One incident from Yasuko’s days in the village elementary school was indelibly etched in her memory. She was the head of her class for two or three years in a row, including the time when it happened. Just before graduation the principal asked the pupils how many would go on to attend middle school. Of the twenty pupils from Sunada and Tsukigata only three were able to do so. Those three raised their hands. The other pupils—children of poor tenant farmers, small-time candy store owners, and barkeepers—turned around to look at them, their faces vivid with envy. With everyone’s eyes focused on them the three blushed a little but, as might be expected, they looked proud. Not only was each of the three inferior to Yasuko in grades, they—except for the assistant class leader—were from the bottom half of the class. At that moment Yasuko was assailed by a strange and incomprehensible feeling. She felt she could not bear to explain it away convincingly even within her own heart. Pupils who were much, much worse than she were going on to a higher school! She understood of course that it was because their families had “money,” but understanding alone was not enough to make Yasuko accept it. Similar things had happened a number of times. For instance, when a Hokkaido government director came to inspect their school it was really Yasuko who as head of the class should have delivered the congratulatory address. However, since she did not even have a different kimono to change into, a rich child took her place. The lack of clothes and money also led to her being absent from athletic meets and excursions. But at such times Yasuko, unlike Okei, assumed a scornful expression. She smiled faintly while listening to the rich child read the congratulatory address; and said that only those with nothing better to do wanted to take part in excursions and athletic meets. Unlike Yasuko, Okei often cried at such times, saying it was a terribly cruel and unfair way to treat fellow schoolmates.
Takiji Kobayashi (The Crab Cannery Ship: and Other Novels of Struggle)
Because our current educational system now graduates students lacking even minimal historical knowledge, citizens are misled by outlandish charges Modernists make about not only Jefferson but also other Founders as well as traditionally venerated historical events. If rudimentary historical literacy is to be achieved today, it must be individually secured, for it is no longer possible to rely on public schools (and even many private schools) for this once elementary knowledge
David Barton (The Jefferson Lies: Exposing the Myths You've Always Believed About Thomas Jefferson)
For all her boldness, Jade was good at citing risks, naming all the things that could sabotage a life. In the weeks after a homicide in the neighborhood, elementary school kids did worse on tests. Teenagers without fathers were more likely to wind up parents before graduation. Black boys got sent to the principal's office more.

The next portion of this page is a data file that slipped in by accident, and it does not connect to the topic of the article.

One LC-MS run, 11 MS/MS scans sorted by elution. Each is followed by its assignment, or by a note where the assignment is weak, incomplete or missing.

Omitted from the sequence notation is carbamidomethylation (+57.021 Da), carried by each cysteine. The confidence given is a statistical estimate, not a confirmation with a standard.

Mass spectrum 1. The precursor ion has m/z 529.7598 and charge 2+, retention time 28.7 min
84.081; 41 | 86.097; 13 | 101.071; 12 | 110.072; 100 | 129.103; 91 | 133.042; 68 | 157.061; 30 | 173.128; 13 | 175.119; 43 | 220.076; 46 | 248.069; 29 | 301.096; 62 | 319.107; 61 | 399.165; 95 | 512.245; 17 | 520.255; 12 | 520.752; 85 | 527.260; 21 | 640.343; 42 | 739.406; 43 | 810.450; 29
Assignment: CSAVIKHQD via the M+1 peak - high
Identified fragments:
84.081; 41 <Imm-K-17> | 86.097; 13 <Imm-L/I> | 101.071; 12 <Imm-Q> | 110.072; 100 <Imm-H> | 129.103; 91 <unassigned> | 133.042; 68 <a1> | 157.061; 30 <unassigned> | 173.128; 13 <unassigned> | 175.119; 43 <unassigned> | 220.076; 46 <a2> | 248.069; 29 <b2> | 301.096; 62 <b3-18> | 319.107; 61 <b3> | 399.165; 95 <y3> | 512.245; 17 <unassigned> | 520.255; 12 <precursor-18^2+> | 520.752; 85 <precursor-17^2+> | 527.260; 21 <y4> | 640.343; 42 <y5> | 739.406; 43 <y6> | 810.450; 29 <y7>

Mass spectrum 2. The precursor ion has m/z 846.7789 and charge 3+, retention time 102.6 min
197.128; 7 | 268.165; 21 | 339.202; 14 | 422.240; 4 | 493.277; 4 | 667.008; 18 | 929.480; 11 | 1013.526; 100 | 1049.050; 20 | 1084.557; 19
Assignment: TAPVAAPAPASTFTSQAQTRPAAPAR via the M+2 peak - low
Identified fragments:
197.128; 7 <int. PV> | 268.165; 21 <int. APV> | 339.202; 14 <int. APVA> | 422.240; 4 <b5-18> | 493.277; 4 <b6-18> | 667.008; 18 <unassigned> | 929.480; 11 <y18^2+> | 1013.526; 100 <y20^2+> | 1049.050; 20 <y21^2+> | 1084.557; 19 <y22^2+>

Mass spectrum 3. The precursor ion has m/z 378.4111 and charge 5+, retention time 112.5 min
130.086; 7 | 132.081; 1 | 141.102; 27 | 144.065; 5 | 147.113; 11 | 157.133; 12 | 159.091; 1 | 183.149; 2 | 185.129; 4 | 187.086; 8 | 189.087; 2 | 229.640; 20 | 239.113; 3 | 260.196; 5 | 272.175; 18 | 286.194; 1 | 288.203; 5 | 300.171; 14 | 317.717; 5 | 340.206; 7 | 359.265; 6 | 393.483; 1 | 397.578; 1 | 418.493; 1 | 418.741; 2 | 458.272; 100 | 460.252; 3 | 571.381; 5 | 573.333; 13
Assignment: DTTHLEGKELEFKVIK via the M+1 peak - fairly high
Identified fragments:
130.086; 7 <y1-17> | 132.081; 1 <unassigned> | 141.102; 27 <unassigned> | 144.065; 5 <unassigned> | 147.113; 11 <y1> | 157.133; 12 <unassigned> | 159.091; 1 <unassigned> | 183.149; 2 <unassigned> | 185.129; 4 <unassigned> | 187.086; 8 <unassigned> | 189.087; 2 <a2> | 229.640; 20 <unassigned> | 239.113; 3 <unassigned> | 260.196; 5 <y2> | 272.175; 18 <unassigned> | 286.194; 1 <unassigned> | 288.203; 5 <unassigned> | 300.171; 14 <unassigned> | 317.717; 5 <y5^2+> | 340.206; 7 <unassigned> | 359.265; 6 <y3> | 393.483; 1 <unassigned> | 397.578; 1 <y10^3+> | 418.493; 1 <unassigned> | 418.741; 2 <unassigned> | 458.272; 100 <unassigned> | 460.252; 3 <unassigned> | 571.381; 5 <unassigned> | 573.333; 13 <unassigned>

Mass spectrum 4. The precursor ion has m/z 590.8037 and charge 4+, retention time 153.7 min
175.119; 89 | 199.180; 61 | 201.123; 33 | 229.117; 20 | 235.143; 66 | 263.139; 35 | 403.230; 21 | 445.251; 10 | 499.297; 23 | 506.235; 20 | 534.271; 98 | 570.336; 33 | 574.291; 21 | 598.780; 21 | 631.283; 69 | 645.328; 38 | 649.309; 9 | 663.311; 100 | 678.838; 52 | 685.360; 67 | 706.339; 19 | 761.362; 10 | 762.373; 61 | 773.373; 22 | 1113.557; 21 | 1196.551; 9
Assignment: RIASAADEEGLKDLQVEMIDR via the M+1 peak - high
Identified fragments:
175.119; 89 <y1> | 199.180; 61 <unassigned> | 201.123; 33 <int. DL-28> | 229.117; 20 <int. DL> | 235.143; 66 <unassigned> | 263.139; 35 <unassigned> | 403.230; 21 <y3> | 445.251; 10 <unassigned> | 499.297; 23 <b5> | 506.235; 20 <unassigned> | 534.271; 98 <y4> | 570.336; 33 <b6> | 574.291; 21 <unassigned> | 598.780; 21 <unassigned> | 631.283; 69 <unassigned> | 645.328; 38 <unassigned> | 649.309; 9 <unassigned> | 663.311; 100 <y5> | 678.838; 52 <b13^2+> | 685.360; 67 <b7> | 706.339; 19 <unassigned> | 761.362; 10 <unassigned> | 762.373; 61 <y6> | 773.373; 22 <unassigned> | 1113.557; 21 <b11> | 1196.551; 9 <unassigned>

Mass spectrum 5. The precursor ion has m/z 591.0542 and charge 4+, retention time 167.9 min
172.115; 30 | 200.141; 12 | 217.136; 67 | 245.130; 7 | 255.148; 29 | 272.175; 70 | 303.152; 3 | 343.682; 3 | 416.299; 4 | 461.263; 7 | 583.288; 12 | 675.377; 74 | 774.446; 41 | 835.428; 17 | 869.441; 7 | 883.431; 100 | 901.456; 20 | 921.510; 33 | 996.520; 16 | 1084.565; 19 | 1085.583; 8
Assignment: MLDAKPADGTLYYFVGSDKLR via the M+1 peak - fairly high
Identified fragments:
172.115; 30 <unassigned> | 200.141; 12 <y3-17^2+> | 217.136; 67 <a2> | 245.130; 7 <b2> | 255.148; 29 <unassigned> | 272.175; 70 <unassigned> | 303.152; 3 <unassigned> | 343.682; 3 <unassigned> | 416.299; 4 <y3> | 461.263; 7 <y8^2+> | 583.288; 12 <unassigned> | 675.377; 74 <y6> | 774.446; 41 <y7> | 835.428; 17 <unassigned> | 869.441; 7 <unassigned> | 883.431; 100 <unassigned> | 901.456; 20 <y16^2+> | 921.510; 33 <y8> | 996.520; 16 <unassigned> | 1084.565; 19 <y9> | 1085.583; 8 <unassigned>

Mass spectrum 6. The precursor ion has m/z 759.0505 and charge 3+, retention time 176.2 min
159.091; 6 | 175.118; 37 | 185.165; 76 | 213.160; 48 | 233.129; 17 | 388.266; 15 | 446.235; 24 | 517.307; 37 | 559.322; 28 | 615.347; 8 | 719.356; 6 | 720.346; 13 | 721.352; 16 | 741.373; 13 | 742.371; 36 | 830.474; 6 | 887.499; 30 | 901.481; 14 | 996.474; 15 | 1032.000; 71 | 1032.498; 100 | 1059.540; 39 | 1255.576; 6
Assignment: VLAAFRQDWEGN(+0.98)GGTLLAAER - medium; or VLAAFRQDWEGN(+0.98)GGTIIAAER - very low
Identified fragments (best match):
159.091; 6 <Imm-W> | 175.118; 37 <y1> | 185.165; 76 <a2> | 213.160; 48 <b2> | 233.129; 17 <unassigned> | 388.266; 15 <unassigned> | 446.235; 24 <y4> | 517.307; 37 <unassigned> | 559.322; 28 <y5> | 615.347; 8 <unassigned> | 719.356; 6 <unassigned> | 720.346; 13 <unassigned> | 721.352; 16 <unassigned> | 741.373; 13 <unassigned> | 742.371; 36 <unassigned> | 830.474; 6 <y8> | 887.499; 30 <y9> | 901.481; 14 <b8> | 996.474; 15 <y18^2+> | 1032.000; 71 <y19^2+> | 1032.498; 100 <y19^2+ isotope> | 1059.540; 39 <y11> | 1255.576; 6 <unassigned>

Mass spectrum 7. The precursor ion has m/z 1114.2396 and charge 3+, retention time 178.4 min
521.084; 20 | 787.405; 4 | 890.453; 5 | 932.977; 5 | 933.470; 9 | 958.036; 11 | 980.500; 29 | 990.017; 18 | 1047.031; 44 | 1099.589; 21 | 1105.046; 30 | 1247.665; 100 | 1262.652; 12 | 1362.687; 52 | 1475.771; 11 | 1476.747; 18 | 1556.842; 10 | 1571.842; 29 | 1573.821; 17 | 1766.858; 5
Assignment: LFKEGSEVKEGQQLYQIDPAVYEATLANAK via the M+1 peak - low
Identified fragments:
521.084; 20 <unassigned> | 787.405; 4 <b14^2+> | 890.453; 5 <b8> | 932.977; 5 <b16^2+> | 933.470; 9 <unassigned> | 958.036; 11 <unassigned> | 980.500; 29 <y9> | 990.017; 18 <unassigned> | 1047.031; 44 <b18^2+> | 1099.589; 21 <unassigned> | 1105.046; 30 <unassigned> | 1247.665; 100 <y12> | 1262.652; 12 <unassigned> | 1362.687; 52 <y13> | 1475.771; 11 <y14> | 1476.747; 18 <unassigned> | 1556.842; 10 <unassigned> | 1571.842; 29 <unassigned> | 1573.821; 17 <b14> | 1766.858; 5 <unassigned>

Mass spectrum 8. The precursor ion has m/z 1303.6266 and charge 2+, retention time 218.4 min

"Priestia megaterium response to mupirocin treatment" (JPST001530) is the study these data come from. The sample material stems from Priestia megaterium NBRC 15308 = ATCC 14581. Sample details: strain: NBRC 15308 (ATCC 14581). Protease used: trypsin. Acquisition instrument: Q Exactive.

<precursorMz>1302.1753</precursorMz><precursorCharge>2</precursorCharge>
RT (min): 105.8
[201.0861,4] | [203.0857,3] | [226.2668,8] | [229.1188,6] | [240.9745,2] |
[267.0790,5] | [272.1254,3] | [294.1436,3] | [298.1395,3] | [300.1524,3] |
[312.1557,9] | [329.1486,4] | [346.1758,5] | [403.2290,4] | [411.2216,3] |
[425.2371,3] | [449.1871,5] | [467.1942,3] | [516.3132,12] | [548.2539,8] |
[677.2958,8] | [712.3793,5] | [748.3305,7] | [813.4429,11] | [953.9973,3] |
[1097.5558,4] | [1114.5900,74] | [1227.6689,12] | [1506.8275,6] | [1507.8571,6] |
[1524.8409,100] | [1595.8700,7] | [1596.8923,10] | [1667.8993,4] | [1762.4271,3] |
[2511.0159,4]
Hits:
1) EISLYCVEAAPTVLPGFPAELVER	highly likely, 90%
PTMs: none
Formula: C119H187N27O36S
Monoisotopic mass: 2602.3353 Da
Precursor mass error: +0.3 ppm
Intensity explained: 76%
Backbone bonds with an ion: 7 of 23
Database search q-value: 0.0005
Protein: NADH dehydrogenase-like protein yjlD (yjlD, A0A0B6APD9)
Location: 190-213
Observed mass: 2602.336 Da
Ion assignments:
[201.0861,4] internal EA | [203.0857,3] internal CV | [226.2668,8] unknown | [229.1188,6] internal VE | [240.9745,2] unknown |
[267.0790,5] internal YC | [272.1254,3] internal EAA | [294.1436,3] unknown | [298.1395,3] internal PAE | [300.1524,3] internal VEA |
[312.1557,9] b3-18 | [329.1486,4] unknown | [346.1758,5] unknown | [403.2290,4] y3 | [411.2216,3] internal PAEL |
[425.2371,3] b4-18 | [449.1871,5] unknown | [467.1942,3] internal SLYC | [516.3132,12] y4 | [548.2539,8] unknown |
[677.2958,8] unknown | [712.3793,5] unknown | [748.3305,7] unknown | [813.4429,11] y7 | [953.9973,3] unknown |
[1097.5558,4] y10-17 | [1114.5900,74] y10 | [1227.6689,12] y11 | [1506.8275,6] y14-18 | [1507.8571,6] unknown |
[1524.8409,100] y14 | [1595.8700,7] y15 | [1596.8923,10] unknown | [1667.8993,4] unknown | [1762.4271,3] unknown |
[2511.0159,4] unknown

Naima Coster (What's Mine and Yours)
Naming a university after Princess Noura bint Abd al-Rahman was not an accident. Noura was King Abdulaziz’s favorite full sister. His personal battle cry was, “I am Noura’s brother,” and she is often credited with helping her brother to found the Third Saudi State. Dedicating a university to her was intended to emphasize the role that a woman had played in creating Saudi Arabia. At a cost of more than $2 billion dollars, King Abdullah pushed for the rapid construction of what is now the largest women’s university in the world. It has more than 40,000 female students, 12,000 employees, a 700-bed teaching hospital, and its own monorail. Some Saudi feminists condemn Princess Noura University as a “gilded cage.” Why, they ask, should there be a purely women’s university? They have a point, but it was a step in the right direction in a country where in 1960 girls could not go to elementary school, yet in 2020 they comprise 60 percent of university graduates.
David Rundell (Vision or Mirage: Saudi Arabia at the Crossroads)
In the early grades, being in positive classroom climates with friendly, considerate teachers is linked to greater self-regulation, less disruptive behavior, and higher teacher-rated social competence among elementary and middle school students. Middle school teachers whose classrooms support increasing student autonomy and competence can build personal relationships in which students feel known, valued, and respected. Gains in middle grade achievement and reduced levels of disruptive behavior are evidence in classrooms in which expectations are clear, time is used well and productively, and teachers respond effectively to variations in students’ motivation and focus. Similarly, strong, positive, and cooperative relationships with teachers increase high school students’ likelihood of graduating.
Leslie S. Kaplan (Culture Re-Boot: Reinvigorating School Culture to Improve Student Outcomes)